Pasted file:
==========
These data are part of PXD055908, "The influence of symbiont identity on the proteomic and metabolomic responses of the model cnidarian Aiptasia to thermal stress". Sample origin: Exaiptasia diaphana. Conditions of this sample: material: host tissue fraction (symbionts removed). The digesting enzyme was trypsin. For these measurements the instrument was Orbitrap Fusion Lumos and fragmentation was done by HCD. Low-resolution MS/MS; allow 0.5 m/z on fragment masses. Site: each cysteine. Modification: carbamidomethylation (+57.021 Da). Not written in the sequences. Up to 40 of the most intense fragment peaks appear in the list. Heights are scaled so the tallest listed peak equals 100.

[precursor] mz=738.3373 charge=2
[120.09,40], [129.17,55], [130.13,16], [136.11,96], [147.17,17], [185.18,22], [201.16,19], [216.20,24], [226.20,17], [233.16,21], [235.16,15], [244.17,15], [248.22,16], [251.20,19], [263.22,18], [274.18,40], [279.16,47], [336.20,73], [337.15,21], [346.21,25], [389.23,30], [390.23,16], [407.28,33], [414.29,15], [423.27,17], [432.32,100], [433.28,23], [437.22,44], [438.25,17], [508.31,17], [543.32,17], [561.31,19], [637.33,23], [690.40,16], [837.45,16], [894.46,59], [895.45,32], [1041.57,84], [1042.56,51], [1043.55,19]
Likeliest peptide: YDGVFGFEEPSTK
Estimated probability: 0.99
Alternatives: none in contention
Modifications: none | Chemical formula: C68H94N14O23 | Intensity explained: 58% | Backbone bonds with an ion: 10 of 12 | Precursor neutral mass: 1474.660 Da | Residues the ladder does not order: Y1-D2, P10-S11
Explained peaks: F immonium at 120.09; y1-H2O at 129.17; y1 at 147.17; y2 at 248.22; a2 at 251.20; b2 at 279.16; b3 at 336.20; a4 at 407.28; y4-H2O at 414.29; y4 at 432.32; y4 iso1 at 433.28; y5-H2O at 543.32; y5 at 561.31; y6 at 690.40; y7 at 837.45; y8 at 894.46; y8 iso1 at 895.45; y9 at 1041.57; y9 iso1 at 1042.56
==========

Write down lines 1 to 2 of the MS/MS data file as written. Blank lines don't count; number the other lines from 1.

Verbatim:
These data are part of PXD055908, "The influence of symbiont identity on the proteomic and metabolomic responses of the model cnidarian Aiptasia to thermal stress". Sample origin: Exaiptasia diaphana. Conditions of this sample: material: host tissue fraction (symbionts removed). The digesting enzyme was trypsin. For these measurements the instrument was Orbitrap Fusion Lumos and fragmentation was done by HCD. Low-resolution MS/MS; allow 0.5 m/z on fragment masses. Site: each cysteine. Modification: carbamidomethylation (+57.021 Da). Not written in the sequences. Up to 40 of the most intense fragment peaks appear in the list. Heights are scaled so the tallest listed peak equals 100.

[precursor] mz=738.3373 charge=2